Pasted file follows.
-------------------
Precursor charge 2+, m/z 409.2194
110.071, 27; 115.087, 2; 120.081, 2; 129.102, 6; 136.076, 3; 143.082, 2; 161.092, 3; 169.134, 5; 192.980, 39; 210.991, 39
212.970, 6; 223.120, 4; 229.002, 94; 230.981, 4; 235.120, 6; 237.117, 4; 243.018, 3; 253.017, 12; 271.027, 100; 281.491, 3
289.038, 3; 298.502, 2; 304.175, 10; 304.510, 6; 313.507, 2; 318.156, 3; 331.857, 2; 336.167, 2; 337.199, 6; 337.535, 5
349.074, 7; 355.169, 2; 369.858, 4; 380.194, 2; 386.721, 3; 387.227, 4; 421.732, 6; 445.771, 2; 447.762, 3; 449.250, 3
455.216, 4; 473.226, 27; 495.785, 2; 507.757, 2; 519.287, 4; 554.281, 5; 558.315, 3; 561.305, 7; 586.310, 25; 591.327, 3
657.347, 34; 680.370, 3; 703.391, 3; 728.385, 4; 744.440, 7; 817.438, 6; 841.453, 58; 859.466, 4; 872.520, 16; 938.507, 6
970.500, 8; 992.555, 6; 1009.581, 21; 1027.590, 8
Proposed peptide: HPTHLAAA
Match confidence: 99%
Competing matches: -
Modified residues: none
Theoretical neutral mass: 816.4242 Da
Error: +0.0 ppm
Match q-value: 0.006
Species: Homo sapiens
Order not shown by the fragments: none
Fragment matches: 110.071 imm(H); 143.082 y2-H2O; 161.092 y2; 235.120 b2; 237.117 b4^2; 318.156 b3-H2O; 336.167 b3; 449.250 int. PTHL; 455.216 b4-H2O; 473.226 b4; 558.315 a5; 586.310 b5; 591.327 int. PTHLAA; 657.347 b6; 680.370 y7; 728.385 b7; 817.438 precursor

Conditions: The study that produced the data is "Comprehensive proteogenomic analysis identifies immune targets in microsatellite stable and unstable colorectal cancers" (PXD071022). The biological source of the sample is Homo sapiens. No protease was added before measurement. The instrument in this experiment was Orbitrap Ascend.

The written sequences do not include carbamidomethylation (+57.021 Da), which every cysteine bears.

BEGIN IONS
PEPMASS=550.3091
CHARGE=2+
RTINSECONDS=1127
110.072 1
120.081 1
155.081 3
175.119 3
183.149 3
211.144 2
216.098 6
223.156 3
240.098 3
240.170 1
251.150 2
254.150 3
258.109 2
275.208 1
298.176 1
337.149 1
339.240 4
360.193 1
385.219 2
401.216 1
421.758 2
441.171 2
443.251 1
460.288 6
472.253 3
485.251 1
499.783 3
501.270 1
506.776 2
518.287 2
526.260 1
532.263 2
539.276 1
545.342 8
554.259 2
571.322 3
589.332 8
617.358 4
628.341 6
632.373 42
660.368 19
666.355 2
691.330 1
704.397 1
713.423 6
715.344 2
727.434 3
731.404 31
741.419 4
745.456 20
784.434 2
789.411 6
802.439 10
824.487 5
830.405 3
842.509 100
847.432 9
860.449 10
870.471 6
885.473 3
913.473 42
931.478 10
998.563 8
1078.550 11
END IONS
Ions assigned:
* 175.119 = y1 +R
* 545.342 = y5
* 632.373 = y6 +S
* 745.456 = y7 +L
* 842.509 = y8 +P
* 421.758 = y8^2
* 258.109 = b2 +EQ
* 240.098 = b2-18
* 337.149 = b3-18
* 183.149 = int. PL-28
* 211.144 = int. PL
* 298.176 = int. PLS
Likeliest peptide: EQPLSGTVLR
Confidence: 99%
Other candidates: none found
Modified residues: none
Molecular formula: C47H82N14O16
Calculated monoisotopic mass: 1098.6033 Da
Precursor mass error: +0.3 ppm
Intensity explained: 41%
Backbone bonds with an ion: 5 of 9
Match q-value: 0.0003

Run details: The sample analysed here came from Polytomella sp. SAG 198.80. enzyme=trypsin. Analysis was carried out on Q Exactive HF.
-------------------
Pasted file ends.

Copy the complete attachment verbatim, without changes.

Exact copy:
Precursor charge 2+, m/z 409.2194
110.071, 27; 115.087, 2; 120.081, 2; 129.102, 6; 136.076, 3; 143.082, 2; 161.092, 3; 169.134, 5; 192.980, 39; 210.991, 39
212.970, 6; 223.120, 4; 229.002, 94; 230.981, 4; 235.120, 6; 237.117, 4; 243.018, 3; 253.017, 12; 271.027, 100; 281.491, 3
289.038, 3; 298.502, 2; 304.175, 10; 304.510, 6; 313.507, 2; 318.156, 3; 331.857, 2; 336.167, 2; 337.199, 6; 337.535, 5
349.074, 7; 355.169, 2; 369.858, 4; 380.194, 2; 386.721, 3; 387.227, 4; 421.732, 6; 445.771, 2; 447.762, 3; 449.250, 3
455.216, 4; 473.226, 27; 495.785, 2; 507.757, 2; 519.287, 4; 554.281, 5; 558.315, 3; 561.305, 7; 586.310, 25; 591.327, 3
657.347, 34; 680.370, 3; 703.391, 3; 728.385, 4; 744.440, 7; 817.438, 6; 841.453, 58; 859.466, 4; 872.520, 16; 938.507, 6
970.500, 8; 992.555, 6; 1009.581, 21; 1027.590, 8
Proposed peptide: HPTHLAAA
Match confidence: 99%
Competing matches: -
Modified residues: none
Theoretical neutral mass: 816.4242 Da
Error: +0.0 ppm
Match q-value: 0.006
Species: Homo sapiens
Order not shown by the fragments: none
Fragment matches: 110.071 imm(H); 143.082 y2-H2O; 161.092 y2; 235.120 b2; 237.117 b4^2; 318.156 b3-H2O; 336.167 b3; 449.250 int. PTHL; 455.216 b4-H2O; 473.226 b4; 558.315 a5; 586.310 b5; 591.327 int. PTHLAA; 657.347 b6; 680.370 y7; 728.385 b7; 817.438 precursor

Conditions: The study that produced the data is "Comprehensive proteogenomic analysis identifies immune targets in microsatellite stable and unstable colorectal cancers" (PXD071022). The biological source of the sample is Homo sapiens. No protease was added before measurement. The instrument in this experiment was Orbitrap Ascend.

The written sequences do not include carbamidomethylation (+57.021 Da), which every cysteine bears.

BEGIN IONS
PEPMASS=550.3091
CHARGE=2+
RTINSECONDS=1127
110.072 1
120.081 1
155.081 3
175.119 3
183.149 3
211.144 2
216.098 6
223.156 3
240.098 3
240.170 1
251.150 2
254.150 3
258.109 2
275.208 1
298.176 1
337.149 1
339.240 4
360.193 1
385.219 2
401.216 1
421.758 2
441.171 2
443.251 1
460.288 6
472.253 3
485.251 1
499.783 3
501.270 1
506.776 2
518.287 2
526.260 1
532.263 2
539.276 1
545.342 8
554.259 2
571.322 3
589.332 8
617.358 4
628.341 6
632.373 42
660.368 19
666.355 2
691.330 1
704.397 1
713.423 6
715.344 2
727.434 3
731.404 31
741.419 4
745.456 20
784.434 2
789.411 6
802.439 10
824.487 5
830.405 3
842.509 100
847.432 9
860.449 10
870.471 6
885.473 3
913.473 42
931.478 10
998.563 8
1078.550 11
END IONS
Ions assigned:
* 175.119 = y1 +R
* 545.342 = y5
* 632.373 = y6 +S
* 745.456 = y7 +L
* 842.509 = y8 +P
* 421.758 = y8^2
* 258.109 = b2 +EQ
* 240.098 = b2-18
* 337.149 = b3-18
* 183.149 = int. PL-28
* 211.144 = int. PL
* 298.176 = int. PLS
Likeliest peptide: EQPLSGTVLR
Confidence: 99%
Other candidates: none found
Modified residues: none
Molecular formula: C47H82N14O16
Calculated monoisotopic mass: 1098.6033 Da
Precursor mass error: +0.3 ppm
Intensity explained: 41%
Backbone bonds with an ion: 5 of 9
Match q-value: 0.0003

Run details: The sample analysed here came from Polytomella sp. SAG 198.80. enzyme=trypsin. Analysis was carried out on Q Exactive HF.